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Raymond Geuss


Professor in the Faculty of Philosophy, University of Cambridge, is a political philosopher and scholar of 19th and 20th century European philosophy.
Raymond Geuss
Kantians, of course, will think that I have lost the plot from the start, and that only confusion can result from failure to make these essential, utterly fundamental divisions between “is” and “ought,” fact and value, or the descriptive and the normative, in as rigorous and systematic a way as possible, just as I think they have fallen prey to a kind of fetishism, attributing to a set of human conceptual invention a significance they do not have. ... In some contexts, a relative distinction between the facts and human valuations of those facts, or norms, might be perfectly useful. But the division makes sense only relative to the context, and can’t be extracted from that context, promoted, and declared to have absolute standing.
Geuss quotes
The idea that all problems either have a solution or can be shown to be pseudo-problems is not one I share.
Geuss
In its origin, liberalism had no ambition to be universal either in the sense of claiming to be valid for everyone and every human society or in the sense of purporting to give an answer to all the important questions of human life. ... The ideal of liberalism is a practically engaged political philosophy that is both epistemically and morally highly abstemious. That is, at best, a very difficult and possibly a completely hopeless project. It is therefore not surprising that liberals succumb again and again to the temptation to go beyond the limits they would ideally like to set for themselves and try to make of liberalism a complete philosophy of life. ... In the middle of the twentieth century, Kantianism presented itself as a “philosophical foundation” for a version of liberalism, and liberals at that time were sufficiently weak and self-deceived (or strong and opportunistic) to accept the offer.




Geuss Raymond quotes
A Theory of Justice begins with this assertion: “Justice is the first virtue of social institutions, as truth is of systems of thought. A theory however elegant and economical must be rejected or revised if it is untrue; likewise laws and institutions no matter how efficient and well-arranged must be reformed or abolished if they are unjust .... Truth and justice are uncompromising”. How, one might ask. do we know that justice has this preeminence? Rawls’s second basic claim is that we have a particular kind of access to this preeminence: we have an “intuitive conviction of the primacy of justice” over all other considerations including welfare, efficiency, democratic choice, transparency, dignity, international competitiveness, or freedom, and, of course, over any rooted moral, philosophical, or religious conceptions. There is no account of where these intuitions came from, whether they might be in any way historically or sociologically variable, or what role they play in society.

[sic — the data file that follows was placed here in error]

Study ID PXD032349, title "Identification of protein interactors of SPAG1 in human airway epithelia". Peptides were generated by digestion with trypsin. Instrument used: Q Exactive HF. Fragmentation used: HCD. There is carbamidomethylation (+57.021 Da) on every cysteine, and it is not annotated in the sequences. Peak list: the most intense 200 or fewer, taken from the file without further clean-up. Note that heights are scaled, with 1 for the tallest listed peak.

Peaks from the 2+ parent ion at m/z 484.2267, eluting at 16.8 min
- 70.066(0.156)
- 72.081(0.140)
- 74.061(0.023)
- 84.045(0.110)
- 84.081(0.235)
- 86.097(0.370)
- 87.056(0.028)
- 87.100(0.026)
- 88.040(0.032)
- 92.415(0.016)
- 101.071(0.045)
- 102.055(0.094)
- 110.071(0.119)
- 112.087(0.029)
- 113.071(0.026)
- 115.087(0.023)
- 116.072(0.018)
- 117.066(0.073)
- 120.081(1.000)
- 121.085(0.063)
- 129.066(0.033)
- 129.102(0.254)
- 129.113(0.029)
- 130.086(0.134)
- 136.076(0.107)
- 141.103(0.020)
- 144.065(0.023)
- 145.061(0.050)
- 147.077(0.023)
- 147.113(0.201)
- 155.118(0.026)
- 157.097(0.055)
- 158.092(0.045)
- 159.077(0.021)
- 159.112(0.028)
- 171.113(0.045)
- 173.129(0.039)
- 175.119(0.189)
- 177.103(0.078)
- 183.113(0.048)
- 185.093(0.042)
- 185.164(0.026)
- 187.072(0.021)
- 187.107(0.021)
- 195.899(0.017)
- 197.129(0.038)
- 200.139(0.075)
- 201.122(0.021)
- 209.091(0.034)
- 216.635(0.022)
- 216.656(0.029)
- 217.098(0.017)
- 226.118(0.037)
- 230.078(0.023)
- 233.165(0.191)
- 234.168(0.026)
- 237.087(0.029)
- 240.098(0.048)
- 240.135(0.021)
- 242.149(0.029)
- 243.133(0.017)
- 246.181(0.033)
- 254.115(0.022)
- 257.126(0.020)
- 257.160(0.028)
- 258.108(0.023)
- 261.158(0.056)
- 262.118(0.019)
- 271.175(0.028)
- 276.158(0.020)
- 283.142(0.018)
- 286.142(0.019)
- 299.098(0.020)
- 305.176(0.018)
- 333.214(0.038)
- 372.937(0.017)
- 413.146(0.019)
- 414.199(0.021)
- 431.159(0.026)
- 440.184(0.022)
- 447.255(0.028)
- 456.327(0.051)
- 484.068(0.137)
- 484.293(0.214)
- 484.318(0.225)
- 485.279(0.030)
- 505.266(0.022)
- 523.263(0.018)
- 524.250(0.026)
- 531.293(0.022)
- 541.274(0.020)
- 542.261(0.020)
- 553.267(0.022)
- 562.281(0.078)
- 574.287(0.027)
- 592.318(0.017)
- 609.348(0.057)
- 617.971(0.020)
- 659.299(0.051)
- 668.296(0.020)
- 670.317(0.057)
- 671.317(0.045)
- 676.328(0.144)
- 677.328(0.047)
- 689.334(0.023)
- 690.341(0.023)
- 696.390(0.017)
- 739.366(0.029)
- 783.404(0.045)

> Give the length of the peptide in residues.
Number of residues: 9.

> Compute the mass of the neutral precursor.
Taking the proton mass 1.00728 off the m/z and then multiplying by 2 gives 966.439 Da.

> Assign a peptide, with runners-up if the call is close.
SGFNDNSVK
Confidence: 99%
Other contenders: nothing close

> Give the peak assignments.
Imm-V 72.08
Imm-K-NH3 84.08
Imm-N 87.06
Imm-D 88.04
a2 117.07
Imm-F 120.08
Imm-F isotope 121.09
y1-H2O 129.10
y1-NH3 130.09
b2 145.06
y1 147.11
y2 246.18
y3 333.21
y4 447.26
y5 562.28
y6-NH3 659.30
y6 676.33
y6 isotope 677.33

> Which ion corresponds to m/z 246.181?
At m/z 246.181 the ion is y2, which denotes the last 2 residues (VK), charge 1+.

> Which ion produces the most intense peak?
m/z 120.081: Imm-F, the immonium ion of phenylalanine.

Geuss Raymond
One of Nietzsche’s most important legacies to us … is his claim that it is desirable and possible to dismantle the Platonic apparatus of Forms, Absolute Truth, the Idea of the Good, etc. and its historical derivatives, such as Kant’s transcendental philosophy, and that this can be done without fear of falling into “relativism.”
Raymond Geuss quotes
Although Aristotle may have been right to claim that a desire to know is part of the fundamental constitution of human nature, ... Nietzsche is also correct to emphasize that the impulse to evaluate our surroundings, our fellows, and ourselves is at least as deeply rooted in our human nature as is any natural “desire to know.” “Der Mensch ist ein abschätzendes Tier.”
Raymond Geuss
The notion of being an “enlightened” person does not reduce simply to that of being a person who has highly developed cognitive abilities or disposes of a vast stock of knowledge; neither does it reduce to the idea of being a morally good or socially useful person. “Enlightenment” is not a value-free concept because it is connected with some idea of devoting persistent, focused attention to that which is genuinely important in human life, rather than to marginal or subsidiary phenomena, to drawing the “correct” conclusions from attending to these important features—whatever they are—and to embodying these conclusions concretely in one’s general way of living. It involves a certain amount of sheer knowledge, an ability to concentrate and reflect, inventiveness in restructuring one’s psychic, personal, and social habits; but to be enlightened is not to “have” any bit of doctrine, but to have been (re)structured in a certain way.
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Neither the good nor the true is self-realizing, so it is not generally a sufficient explanation of why people believe that X that X is true, or of why people do Y that Y is good.
Geuss
An imagined threat might be an extremely powerful motivation to action; and an aspiration, even if built on fantasy, is not nothing, provided it really moves people to action. ... Even illusions can have effects. The realist must take powerful illusions seriously as factors in the world that have whatever motivational power they in fact have for the population in question, that is, as something to be understood. This is compatible with seeing through them, and refusing steadfastly to make them part of the cognitive apparatus one employs oneself to try to make sense of the world.
Geuss Raymond